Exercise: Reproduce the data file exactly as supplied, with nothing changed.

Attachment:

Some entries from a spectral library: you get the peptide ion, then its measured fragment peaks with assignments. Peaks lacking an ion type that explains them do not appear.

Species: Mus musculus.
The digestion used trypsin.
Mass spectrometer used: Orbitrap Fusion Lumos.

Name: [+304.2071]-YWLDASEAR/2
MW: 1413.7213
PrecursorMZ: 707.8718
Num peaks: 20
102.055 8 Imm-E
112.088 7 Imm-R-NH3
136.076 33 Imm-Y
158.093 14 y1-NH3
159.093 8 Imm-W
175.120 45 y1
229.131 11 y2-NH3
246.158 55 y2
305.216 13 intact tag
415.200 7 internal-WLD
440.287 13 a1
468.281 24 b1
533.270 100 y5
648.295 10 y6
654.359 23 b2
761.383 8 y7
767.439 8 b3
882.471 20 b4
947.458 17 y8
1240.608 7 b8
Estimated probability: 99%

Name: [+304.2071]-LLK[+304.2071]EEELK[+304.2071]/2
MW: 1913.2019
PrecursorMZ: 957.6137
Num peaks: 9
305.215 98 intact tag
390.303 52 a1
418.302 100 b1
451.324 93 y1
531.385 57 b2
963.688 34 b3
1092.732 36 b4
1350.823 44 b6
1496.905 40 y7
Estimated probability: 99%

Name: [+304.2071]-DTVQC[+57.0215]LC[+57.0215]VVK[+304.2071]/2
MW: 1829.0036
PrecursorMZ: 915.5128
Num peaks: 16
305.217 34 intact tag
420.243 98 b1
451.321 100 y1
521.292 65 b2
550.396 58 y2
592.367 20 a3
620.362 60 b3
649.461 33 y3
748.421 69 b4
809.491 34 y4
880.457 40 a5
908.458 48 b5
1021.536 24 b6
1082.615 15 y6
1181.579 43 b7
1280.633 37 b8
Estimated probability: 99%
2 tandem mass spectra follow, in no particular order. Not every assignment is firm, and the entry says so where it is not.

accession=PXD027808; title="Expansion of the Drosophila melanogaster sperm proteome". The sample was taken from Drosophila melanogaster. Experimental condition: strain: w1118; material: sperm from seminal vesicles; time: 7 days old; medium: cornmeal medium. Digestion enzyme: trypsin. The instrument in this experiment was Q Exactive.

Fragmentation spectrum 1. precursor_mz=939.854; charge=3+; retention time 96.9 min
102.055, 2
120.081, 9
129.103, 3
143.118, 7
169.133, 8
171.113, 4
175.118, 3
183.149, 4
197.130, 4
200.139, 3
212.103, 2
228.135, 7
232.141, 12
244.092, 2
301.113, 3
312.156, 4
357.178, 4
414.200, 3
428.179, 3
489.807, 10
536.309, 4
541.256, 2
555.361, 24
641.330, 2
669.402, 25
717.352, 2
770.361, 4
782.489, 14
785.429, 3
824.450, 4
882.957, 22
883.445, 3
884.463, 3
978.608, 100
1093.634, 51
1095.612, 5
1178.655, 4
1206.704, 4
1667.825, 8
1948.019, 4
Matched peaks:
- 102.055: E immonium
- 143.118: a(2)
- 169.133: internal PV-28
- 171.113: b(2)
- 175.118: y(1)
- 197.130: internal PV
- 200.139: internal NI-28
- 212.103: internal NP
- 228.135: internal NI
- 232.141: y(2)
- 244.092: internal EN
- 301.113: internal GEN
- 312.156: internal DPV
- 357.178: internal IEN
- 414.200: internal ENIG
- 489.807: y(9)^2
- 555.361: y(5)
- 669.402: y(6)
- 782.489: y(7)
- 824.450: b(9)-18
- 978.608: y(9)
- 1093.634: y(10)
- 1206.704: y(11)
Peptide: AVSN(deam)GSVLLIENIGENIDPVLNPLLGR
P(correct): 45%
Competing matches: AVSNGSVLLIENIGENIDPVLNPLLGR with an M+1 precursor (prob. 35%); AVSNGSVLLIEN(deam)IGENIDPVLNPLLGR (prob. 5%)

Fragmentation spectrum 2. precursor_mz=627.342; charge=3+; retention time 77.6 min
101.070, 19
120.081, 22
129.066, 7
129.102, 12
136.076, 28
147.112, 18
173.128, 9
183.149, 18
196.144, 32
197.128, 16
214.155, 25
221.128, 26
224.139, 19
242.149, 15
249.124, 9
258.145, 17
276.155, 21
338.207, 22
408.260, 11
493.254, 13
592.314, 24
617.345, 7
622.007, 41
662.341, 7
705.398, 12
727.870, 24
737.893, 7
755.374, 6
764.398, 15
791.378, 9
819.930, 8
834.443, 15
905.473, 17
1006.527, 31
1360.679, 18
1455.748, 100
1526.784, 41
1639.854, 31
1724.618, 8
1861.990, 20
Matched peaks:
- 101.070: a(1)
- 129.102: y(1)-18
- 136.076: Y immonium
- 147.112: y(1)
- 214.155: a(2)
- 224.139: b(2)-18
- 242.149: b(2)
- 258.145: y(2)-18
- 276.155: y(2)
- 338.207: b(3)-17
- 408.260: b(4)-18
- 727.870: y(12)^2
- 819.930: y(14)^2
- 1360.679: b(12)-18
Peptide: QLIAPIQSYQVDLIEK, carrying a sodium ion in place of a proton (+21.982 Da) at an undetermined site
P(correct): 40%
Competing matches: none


Some entries from a spectral library: you get the peptide ion, then its measured fragment peaks with assignments. Peaks lacking an ion type that explains them do not appear.

Species: Mus musculus.
The digestion used trypsin.
Mass spectrometer used: Orbitrap Fusion Lumos.

Name: [+304.2071]-YWLDASEAR/2
MW: 1413.7213
PrecursorMZ: 707.8718
Num peaks: 20
102.055 8 Imm-E
112.088 7 Imm-R-NH3
136.076 33 Imm-Y
158.093 14 y1-NH3
159.093 8 Imm-W
175.120 45 y1
229.131 11 y2-NH3
246.158 55 y2
305.216 13 intact tag
415.200 7 internal-WLD
440.287 13 a1
468.281 24 b1
533.270 100 y5
648.295 10 y6
654.359 23 b2
761.383 8 y7
767.439 8 b3
882.471 20 b4
947.458 17 y8
1240.608 7 b8
Estimated probability: 99%

Name: [+304.2071]-LLK[+304.2071]EEELK[+304.2071]/2
MW: 1913.2019
PrecursorMZ: 957.6137
Num peaks: 9
305.215 98 intact tag
390.303 52 a1
418.302 100 b1
451.324 93 y1
531.385 57 b2
963.688 34 b3
1092.732 36 b4
1350.823 44 b6
1496.905 40 y7
Estimated probability: 99%

Name: [+304.2071]-DTVQC[+57.0215]LC[+57.0215]VVK[+304.2071]/2
MW: 1829.0036
PrecursorMZ: 915.5128
Num peaks: 16
305.217 34 intact tag
420.243 98 b1
451.321 100 y1
521.292 65 b2
550.396 58 y2
592.367 20 a3
620.362 60 b3
649.461 33 y3
748.421 69 b4
809.491 34 y4
880.457 40 a5
908.458 48 b5
1021.536 24 b6
1082.615 15 y6
1181.579 43 b7
1280.633 37 b8
Estimated probability: 99%
2 tandem mass spectra follow, in no particular order. Not every assignment is firm, and the entry says so where it is not.

accession=PXD027808; title="Expansion of the Drosophila melanogaster sperm proteome". The sample was taken from Drosophila melanogaster. Experimental condition: strain: w1118; material: sperm from seminal vesicles; time: 7 days old; medium: cornmeal medium. Digestion enzyme: trypsin. The instrument in this experiment was Q Exactive.

Fragmentation spectrum 1. precursor_mz=939.854; charge=3+; retention time 96.9 min
102.055, 2
120.081, 9
129.103, 3
143.118, 7
169.133, 8
171.113, 4
175.118, 3
183.149, 4
197.130, 4
200.139, 3
212.103, 2
228.135, 7
232.141, 12
244.092, 2
301.113, 3
312.156, 4
357.178, 4
414.200, 3
428.179, 3
489.807, 10
536.309, 4
541.256, 2
555.361, 24
641.330, 2
669.402, 25
717.352, 2
770.361, 4
782.489, 14
785.429, 3
824.450, 4
882.957, 22
883.445, 3
884.463, 3
978.608, 100
1093.634, 51
1095.612, 5
1178.655, 4
1206.704, 4
1667.825, 8
1948.019, 4
Matched peaks:
- 102.055: E immonium
- 143.118: a(2)
- 169.133: internal PV-28
- 171.113: b(2)
- 175.118: y(1)
- 197.130: internal PV
- 200.139: internal NI-28
- 212.103: internal NP
- 228.135: internal NI
- 232.141: y(2)
- 244.092: internal EN
- 301.113: internal GEN
- 312.156: internal DPV
- 357.178: internal IEN
- 414.200: internal ENIG
- 489.807: y(9)^2
- 555.361: y(5)
- 669.402: y(6)
- 782.489: y(7)
- 824.450: b(9)-18
- 978.608: y(9)
- 1093.634: y(10)
- 1206.704: y(11)
Peptide: AVSN(deam)GSVLLIENIGENIDPVLNPLLGR
P(correct): 45%
Competing matches: AVSNGSVLLIENIGENIDPVLNPLLGR with an M+1 precursor (prob. 35%); AVSNGSVLLIEN(deam)IGENIDPVLNPLLGR (prob. 5%)

Fragmentation spectrum 2. precursor_mz=627.342; charge=3+; retention time 77.6 min
101.070, 19
120.081, 22
129.066, 7
129.102, 12
136.076, 28
147.112, 18
173.128, 9
183.149, 18
196.144, 32
197.128, 16
214.155, 25
221.128, 26
224.139, 19
242.149, 15
249.124, 9
258.145, 17
276.155, 21
338.207, 22
408.260, 11
493.254, 13
592.314, 24
617.345, 7
622.007, 41
662.341, 7
705.398, 12
727.870, 24
737.893, 7
755.374, 6
764.398, 15
791.378, 9
819.930, 8
834.443, 15
905.473, 17
1006.527, 31
1360.679, 18
1455.748, 100
1526.784, 41
1639.854, 31
1724.618, 8
1861.990, 20
Matched peaks:
- 101.070: a(1)
- 129.102: y(1)-18
- 136.076: Y immonium
- 147.112: y(1)
- 214.155: a(2)
- 224.139: b(2)-18
- 242.149: b(2)
- 258.145: y(2)-18
- 276.155: y(2)
- 338.207: b(3)-17
- 408.260: b(4)-18
- 727.870: y(12)^2
- 819.930: y(14)^2
- 1360.679: b(12)-18
Peptide: QLIAPIQSYQVDLIEK, carrying a sodium ion in place of a proton (+21.982 Da) at an undetermined site
P(correct): 40%
Competing matches: none